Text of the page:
SPIN Picks Siren Fest’s Best Sets
Our staffers offer their favorite performances along the Coney Island boardwalk.
While Coney Island’s distractions are many — especially the ancient Cyclone rollercoaster, for which one SPIN editor made at least two detours — there’s always plenty of incentive to stay glued to the annual Siren Festival’s dueling stages, and the 2009 installment was no exception. These four performances stood out as the best of this year’s wild ride.
See our Siren Fest photo gallery here
1) The Raveonettes
What They Sounded Like: An impassive, surf-noir bitch-slap that felt like a kiss.
Why They Were Great: For all its beer-belching, rollercoaster-spewing, boardwalk-grimy splendor, Siren Fest 2009 seriously lacked for don’t-touch-me-you-peons rock-star charisma, and the Raveonettes’ singer-guitarist duo of Sune Rose Wagner (defiantly fey in distressed Madonna t-shirt and fedora) and Sharin Foo (toweringly majestic in a ruffly black dress and heels) filled that void — seemingly without spilling a bead of sweat. Especially on closers “Aly, Walk with Me” and “Twilight,” the duo, along with a drummer and bassist, never adjusted their sunglasses or wavered in their mission to turn the mild ocean breeze into a blast of deathly cool fuzz. — Charles Aaron, Music Editor
What They Sounded Like: Anthemic power pop — with pleasing distortion
Why They Were Great: In the shadeless stretch of Coney Island where Siren was held, the competing charms of shade, beer, and the Cyclone meant bands had to be extra special to earn my attention. But for an hour on the main stage, Japandroids turned America’s (former) Playground into their gig — nothing more, nothing less. Trading vocal duties, Vancouverites Brian King (guitar) and David Prowse (drums) zapped the standard rock themes — girls, alienation, feeling alienated from girls — with fresh energy. The lanky, curly-haired King hopped and flailed all over the stage while pumping out thickly chiming chords high up on the neck of the guitar. Prowse’s arms churned like he was paid per riff. It all came together in a sound that fit catchy, yelping melodies into arrangements bursting with both Who-esque grandeur and punkish vigor. When the duo was done, I beelined for shade and beer — but not a moment before. — David Marchese, Associate Editor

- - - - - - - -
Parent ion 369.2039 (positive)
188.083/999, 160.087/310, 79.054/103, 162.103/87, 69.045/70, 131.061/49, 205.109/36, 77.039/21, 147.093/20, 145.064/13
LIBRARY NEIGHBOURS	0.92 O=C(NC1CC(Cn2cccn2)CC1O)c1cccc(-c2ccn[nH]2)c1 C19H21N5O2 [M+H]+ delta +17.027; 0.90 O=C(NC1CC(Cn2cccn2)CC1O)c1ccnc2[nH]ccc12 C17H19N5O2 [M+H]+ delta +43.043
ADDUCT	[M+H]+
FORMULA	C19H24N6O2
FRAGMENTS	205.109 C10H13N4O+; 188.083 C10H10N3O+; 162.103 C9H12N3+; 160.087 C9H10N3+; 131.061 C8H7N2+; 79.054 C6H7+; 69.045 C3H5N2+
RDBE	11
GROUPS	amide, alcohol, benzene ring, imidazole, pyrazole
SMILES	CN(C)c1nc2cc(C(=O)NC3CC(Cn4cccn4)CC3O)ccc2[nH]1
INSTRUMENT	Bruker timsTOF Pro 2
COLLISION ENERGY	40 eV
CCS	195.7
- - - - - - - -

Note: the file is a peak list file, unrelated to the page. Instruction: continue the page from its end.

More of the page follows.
3) Micachu & the Shapes
What They Sounded Like: The precocious but underprivileged offspring of Beck and Sonic Youth.
Why They Were Great: When this East London trio took the stage, some had to wonder where these near-children came from, and whether their instruments had just been won somewhere in Coney Island’s maze of carnival games. But from that clunky, teentsy guitar, which hung from her neck on thin stretch of white rope, Mica Levi coaxed copious amounts of pop perfection, giving shape to Raisa Khan’s noisy bursts of glitchy keyboards and Mark Pell’s skittish drum fills. My ride with the Shapes was both heady and easy to consume — and had no height requirement. — Peter Gaston, Interactive Director
4) A Place to Bury Strangers
What They Sounded Like: Waves of shoegaze noise born of My Bloody Valentine and the Jesus and Mary Chain.
Why They Were Great: A Place to Bury Strangers played music you can really feel — and by that I’m talking about sheer skull rattling volume. Oliver Ackermann led the aural assault, his guitar squalls fighting an epic battle with a thumping rhythm section trying valiantly to force a beat into the mayhem.This is a man who takes his noise seriously, fine-tuning waves of reverb with various effects as only a guitar-pedal manufacturer (which he also is) could.And when he destroyed his guitar at the end of the set, it wasn’t a cocky display of frontman bravado, but just another essential sonic expression. — Ray Padgett, SPIN.com intern